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ACOs seek to remove “anomalous” spending from financial benchmark calculations


Request to CMS is prompted by unexpected spike in catheter prices from some suppliers

Finger pointing at text describing benefits of ACOs ©


A coalition of 11 groups representing accountable care organizations (ACOs) and other health care stakeholders wants the government not to consider “anomalous” Medicare spending that is outside ACOs’ members control when determining if an ACO has exceeded its annual spending benchmarks

In a letter to Chiquita Brooks-LaSure, administrator of the Centers for Medicare and Medicaid Services (CMS), the coalition members acknowledged CMS’s recent efforts to promote value-based care. They added, however, that including unusually high claims penalizes ACOs and jeopardizes participation of doctors, medical practices, and other health care organizations in them.

The letter was prompted by a spike in spending on two catheter codes, from $153 million in 2021 to $3.1 billion in 2023, with nearly all the increase coming from just 10 suppliers. This resulted in some ACOs spending more on catheters than was anticipated when determining their financial benchmarks, and thus a loss of shared savings.

“Akin to the COVID-19 Public Health Emergency, this spending is far outside the control of any clinician, hospital, other provider, or organization engaged in population health management,” the organizations wrote. They asked CMS to respond in its performance year 2023 reconciliation by:

  • Removing catheter spending from ACO financial calculations. “Leaving financial calculations unadjusted distorts performance and financial benchmarks, creating an apples-to-oranges comparison for both ACOs and CMS,” the letter says. Since the catheter price increases are under investigation, “the fairest way to handle…is to remove these questionable claims from all ACO financial calculations, including historic benchmarks, trend updates, and performance year expenditures.”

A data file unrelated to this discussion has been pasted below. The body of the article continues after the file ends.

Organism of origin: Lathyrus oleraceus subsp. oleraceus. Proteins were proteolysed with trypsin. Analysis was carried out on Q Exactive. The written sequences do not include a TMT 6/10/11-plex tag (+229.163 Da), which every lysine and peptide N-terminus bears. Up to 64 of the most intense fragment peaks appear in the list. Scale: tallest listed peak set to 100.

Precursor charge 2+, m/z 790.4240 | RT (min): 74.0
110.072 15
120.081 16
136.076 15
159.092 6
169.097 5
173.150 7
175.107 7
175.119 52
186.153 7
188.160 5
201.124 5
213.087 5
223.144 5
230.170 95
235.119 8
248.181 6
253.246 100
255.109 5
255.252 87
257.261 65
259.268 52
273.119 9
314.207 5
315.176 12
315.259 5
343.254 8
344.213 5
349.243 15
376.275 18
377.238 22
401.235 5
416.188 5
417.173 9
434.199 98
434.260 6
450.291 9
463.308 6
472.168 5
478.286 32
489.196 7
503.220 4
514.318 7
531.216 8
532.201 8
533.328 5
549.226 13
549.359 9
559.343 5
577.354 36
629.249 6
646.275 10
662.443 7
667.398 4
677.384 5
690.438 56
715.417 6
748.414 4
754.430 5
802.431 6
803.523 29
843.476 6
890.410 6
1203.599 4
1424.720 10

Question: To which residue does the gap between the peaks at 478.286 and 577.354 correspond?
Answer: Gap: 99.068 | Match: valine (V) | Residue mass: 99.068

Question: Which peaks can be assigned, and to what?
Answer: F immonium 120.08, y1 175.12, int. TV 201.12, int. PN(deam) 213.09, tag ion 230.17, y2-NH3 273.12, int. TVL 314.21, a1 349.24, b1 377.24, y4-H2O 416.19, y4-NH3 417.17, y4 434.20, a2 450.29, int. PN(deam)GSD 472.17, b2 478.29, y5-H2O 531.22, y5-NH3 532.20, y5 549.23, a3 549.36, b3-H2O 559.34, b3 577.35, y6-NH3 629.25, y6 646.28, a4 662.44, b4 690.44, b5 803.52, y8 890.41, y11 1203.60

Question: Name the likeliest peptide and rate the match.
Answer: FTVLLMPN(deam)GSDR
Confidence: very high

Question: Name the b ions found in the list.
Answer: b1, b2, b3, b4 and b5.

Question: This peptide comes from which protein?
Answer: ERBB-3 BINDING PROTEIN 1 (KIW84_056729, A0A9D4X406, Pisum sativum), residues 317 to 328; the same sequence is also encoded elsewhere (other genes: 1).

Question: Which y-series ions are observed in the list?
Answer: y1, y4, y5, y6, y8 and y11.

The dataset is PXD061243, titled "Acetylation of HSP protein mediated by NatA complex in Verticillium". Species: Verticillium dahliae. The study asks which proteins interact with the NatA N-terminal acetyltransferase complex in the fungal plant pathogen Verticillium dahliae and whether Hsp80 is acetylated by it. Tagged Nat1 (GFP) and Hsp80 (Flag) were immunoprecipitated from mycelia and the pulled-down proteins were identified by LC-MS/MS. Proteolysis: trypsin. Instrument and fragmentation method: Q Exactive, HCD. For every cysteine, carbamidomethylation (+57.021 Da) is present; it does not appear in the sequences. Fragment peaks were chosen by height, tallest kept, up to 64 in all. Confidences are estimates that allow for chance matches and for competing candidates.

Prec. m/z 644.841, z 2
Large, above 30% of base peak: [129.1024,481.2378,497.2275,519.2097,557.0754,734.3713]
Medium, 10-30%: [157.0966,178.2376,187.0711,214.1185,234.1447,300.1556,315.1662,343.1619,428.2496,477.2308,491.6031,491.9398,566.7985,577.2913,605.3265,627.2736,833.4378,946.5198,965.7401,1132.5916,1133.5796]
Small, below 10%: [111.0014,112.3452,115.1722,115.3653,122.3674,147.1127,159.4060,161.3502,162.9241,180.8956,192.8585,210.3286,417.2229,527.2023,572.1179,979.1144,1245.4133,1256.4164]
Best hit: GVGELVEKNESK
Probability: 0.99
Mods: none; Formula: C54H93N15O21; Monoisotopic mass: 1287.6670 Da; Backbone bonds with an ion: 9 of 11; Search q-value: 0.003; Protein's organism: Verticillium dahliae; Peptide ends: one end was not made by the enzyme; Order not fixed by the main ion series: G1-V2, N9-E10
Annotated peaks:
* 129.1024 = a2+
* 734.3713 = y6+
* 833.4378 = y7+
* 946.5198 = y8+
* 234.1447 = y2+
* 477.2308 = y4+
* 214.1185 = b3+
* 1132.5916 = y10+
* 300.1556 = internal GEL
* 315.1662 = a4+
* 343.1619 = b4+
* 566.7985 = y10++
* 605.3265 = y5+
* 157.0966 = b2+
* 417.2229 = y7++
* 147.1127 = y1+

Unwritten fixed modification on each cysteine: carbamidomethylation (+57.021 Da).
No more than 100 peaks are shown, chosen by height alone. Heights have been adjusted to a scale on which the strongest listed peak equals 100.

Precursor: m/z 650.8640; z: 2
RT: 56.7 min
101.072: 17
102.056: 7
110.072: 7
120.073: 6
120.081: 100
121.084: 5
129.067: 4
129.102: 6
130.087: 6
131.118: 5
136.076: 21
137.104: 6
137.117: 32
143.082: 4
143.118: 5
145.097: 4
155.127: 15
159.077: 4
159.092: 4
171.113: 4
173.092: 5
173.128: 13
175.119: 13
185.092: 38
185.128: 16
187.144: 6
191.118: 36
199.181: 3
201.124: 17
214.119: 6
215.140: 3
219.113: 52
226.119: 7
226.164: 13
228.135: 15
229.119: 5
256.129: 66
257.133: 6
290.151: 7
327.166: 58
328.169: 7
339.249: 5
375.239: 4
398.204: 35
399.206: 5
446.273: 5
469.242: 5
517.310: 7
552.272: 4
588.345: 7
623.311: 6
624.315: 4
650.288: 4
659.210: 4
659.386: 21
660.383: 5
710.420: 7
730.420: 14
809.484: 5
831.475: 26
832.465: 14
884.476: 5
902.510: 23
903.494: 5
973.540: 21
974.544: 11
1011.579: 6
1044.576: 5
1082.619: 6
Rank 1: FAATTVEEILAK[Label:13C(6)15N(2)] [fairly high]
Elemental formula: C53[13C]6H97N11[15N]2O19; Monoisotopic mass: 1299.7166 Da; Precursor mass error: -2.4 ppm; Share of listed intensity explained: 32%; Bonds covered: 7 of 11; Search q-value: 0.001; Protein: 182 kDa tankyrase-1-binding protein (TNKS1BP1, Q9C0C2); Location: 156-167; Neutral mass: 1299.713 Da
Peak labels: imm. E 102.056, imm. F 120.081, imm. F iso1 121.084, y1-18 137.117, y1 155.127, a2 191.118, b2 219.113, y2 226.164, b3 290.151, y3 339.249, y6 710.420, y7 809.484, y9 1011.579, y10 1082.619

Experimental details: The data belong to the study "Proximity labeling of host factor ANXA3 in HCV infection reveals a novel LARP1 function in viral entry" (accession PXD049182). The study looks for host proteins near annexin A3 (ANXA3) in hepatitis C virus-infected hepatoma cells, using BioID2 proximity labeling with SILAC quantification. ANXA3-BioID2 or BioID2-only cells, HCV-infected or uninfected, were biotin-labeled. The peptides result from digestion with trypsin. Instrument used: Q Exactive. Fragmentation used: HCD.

• Creating an outlier policy to account for other similar variation in anomalous spending. As an example, the letter says, CMS could remove services from ACO financial calculations if spending on them exceeded some pre-determined limit
  • Giving ACOs the option of a second reconciliation. The letter suggests ACOs could use this option once the government has concluded that a Medicare spending claim affecting the ACO’s spending is fraudulent.

The letter urges CMS to address these policies for the Medicare Shared Savings Program in the next Medicare Physician Fee Schedule amd om the ACO Realizing Equity, Access and Community Health Model. It concludes with a request that CMS continue working with health care organizations on long-term solutions for addressing cases of suspected and confirmed fraud, noting that “ACOs are excellent sources to uncover potential fraud, waste and abuse by identifying patterns of unusual billing.”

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